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Abstract
Communication among nonhuman animals is often presented as rigid and inflexible, reflecting emotional states rather than having any cognitive basis. Using the world’s smallest monkey, the pygmy marmoset (Cebuella pygmaea), with the smallest absolute brain size amongst simian primates as a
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Communication among nonhuman animals is often presented as rigid and inflexible, reflecting emotional states rather than having any cognitive basis. Using the world’s smallest monkey, the pygmy marmoset (Cebuella pygmaea), with the smallest absolute brain size amongst simian primates as a case study, I review the role of cognition in the development and usage of vocalizations in pygmy marmosets and present new data on the instrumental use of babbling and of food associated vocalizations. Pygmy marmosets have several contact calls that differ in the psychoacoustic properties for sound localization as well as the distance at which they carry through the rainforest. Marmosets use these calls strategically based on distance from neighbors. Marmosets alter spectral and temporal aspects of call structure when exposed to new groups and when newly mated. They display population specific vocal dialects. Young pygmy marmosets engage in extensive babbling behavior rewarded by parents that helps the young develop adult vocal structures, but older monkeys also use babbling instrumentally in conflict situations. Specific food referential calls generally relate to food preferences, but food calls are suppressed in the presence of animate prey. Unmated animals systematically combine a long distance call with food calls as though advertising for mates. Taken together, these examples show that even small brained primates use their vocal signals flexibly and strategically in response to a variety of environmental and social conditions. Full article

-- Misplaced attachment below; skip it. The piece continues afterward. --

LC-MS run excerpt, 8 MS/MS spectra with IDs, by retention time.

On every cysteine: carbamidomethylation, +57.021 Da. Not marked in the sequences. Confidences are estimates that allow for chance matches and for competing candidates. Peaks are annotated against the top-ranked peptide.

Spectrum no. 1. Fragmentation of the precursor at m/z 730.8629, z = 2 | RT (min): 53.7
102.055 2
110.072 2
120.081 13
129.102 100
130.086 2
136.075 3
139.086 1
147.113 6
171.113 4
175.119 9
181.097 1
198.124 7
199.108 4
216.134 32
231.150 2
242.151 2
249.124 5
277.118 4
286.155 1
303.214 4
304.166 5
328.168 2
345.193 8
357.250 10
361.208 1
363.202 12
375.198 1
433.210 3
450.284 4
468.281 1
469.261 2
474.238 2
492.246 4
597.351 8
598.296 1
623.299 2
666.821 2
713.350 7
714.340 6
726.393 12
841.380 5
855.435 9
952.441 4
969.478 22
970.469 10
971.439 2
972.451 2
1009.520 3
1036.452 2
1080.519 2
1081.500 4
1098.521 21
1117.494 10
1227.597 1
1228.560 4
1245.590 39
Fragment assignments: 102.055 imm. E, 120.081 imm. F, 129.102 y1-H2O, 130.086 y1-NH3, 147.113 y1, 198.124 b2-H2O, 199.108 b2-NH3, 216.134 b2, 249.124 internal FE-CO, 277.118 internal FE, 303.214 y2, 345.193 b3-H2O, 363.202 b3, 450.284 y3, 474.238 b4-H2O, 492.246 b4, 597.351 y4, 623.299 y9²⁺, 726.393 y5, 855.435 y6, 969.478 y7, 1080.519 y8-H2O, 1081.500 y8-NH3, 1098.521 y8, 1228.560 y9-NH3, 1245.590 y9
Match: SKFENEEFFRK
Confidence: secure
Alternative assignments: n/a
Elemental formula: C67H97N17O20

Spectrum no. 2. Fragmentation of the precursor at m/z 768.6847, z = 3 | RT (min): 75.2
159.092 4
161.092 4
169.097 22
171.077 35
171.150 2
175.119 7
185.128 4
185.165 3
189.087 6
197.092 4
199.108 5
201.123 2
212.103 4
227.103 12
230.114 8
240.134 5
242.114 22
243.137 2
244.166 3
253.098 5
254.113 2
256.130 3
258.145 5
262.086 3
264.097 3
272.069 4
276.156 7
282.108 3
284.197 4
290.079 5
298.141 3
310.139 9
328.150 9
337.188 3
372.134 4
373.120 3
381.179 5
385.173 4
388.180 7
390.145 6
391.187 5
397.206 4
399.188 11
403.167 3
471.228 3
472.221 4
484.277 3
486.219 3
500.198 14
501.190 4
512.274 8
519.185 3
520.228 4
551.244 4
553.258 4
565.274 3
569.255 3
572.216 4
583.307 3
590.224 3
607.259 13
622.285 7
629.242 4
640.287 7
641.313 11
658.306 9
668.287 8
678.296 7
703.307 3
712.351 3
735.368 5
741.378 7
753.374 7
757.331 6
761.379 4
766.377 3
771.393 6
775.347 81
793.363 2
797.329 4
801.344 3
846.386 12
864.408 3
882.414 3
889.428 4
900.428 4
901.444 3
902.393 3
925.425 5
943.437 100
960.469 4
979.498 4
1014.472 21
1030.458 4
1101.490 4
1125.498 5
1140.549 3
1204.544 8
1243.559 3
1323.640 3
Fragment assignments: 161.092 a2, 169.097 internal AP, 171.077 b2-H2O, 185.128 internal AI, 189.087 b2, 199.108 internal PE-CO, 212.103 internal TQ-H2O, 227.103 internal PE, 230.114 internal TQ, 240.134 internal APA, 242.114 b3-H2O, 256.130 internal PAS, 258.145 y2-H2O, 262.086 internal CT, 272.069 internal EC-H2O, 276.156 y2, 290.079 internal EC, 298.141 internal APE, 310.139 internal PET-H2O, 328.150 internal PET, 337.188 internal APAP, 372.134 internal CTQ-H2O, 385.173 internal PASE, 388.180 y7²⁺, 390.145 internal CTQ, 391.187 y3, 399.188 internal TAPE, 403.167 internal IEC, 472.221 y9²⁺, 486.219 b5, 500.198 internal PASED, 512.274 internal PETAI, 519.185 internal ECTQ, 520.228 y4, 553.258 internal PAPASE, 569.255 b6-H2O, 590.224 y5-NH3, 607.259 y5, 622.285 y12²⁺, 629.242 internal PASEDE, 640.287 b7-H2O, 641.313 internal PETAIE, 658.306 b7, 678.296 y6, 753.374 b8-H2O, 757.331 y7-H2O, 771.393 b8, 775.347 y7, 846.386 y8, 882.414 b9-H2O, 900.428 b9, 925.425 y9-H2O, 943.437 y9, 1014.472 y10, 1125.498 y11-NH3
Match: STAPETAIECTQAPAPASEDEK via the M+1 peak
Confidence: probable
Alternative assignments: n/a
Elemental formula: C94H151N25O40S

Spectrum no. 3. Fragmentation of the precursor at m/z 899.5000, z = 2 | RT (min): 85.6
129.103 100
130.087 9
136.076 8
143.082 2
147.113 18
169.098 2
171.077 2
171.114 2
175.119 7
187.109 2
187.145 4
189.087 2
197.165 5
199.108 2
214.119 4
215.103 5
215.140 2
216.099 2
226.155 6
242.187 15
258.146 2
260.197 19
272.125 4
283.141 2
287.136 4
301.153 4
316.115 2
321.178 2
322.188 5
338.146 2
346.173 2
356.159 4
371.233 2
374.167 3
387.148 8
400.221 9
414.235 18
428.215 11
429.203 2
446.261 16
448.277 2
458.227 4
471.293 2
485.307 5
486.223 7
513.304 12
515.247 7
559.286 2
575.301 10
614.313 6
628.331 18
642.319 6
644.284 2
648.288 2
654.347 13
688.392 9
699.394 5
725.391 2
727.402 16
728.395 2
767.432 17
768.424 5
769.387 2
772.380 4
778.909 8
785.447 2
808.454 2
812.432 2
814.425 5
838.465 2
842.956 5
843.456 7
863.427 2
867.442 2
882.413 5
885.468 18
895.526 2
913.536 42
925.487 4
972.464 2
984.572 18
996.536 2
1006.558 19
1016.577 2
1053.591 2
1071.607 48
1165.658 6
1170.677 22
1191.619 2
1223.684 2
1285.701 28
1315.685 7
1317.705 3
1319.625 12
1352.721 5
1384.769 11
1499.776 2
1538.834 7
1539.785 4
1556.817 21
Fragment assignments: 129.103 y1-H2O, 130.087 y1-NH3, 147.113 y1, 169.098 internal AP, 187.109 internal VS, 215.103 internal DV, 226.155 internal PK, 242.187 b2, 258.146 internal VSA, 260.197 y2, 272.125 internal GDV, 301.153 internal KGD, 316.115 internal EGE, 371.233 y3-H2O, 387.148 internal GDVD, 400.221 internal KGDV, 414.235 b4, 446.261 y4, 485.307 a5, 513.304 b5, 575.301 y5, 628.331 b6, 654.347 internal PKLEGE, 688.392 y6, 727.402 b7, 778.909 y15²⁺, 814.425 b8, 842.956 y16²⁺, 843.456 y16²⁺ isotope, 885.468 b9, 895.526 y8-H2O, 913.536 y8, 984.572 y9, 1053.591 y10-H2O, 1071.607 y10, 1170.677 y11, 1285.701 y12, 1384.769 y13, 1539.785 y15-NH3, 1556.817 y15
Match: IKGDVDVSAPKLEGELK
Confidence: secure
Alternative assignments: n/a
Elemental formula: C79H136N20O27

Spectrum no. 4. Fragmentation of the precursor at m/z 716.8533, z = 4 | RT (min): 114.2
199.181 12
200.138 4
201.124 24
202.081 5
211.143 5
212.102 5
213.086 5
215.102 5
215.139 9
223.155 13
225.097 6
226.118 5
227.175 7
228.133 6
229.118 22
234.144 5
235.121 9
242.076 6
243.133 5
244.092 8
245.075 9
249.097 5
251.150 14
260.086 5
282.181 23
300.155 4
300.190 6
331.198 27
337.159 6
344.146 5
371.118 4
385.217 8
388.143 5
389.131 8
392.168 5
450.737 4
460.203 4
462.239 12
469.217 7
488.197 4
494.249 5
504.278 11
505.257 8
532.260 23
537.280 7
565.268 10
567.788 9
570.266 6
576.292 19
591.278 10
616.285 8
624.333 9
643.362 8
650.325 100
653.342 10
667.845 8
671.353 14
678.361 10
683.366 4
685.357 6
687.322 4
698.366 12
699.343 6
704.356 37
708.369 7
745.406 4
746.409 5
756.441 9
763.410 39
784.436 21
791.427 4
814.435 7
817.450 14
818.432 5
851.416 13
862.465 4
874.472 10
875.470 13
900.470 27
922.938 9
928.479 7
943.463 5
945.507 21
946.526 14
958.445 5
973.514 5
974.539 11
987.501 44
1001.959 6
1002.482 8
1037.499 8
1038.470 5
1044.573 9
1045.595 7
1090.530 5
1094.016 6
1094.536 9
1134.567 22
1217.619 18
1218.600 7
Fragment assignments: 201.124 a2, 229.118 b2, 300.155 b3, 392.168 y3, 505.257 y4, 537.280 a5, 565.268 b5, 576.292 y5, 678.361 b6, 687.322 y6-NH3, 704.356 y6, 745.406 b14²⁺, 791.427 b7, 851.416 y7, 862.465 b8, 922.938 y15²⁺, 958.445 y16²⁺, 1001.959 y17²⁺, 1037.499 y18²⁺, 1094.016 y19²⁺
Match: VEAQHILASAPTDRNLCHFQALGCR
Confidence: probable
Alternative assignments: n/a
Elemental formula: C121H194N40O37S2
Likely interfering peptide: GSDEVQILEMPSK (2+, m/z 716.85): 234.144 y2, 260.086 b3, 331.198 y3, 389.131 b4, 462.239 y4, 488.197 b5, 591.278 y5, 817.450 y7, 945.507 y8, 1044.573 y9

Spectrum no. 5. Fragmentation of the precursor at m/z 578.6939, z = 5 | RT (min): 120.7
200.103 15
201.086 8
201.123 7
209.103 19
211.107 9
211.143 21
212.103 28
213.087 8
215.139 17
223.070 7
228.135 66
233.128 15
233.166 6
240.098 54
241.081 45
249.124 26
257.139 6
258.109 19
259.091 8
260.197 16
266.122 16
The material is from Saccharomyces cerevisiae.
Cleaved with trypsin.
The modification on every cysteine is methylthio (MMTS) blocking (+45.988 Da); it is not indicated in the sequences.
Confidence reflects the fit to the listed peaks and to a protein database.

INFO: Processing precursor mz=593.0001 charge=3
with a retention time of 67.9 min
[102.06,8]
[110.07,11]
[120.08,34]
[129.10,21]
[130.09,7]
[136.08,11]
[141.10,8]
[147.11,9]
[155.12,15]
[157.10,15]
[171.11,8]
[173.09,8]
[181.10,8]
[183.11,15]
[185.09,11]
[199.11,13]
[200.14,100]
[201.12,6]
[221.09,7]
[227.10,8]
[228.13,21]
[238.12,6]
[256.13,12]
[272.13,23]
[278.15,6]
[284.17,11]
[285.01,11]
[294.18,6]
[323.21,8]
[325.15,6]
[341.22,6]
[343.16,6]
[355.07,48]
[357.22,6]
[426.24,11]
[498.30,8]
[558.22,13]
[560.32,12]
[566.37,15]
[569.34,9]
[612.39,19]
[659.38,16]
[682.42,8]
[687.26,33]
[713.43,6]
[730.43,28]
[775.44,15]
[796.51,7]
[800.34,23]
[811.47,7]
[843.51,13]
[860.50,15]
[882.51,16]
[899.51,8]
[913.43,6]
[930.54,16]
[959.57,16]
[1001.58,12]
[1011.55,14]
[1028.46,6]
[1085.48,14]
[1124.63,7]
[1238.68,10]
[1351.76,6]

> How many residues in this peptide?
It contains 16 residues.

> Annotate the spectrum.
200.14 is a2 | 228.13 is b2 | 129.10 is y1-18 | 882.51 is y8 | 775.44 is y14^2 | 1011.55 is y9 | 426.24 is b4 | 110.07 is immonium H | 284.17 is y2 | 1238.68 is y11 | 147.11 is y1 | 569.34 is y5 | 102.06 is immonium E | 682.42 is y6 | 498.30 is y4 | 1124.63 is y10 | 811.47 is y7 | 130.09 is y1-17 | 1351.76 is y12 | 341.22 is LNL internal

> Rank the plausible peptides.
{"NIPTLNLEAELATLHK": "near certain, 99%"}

(This article belongs to the Special Issue Animal Communication)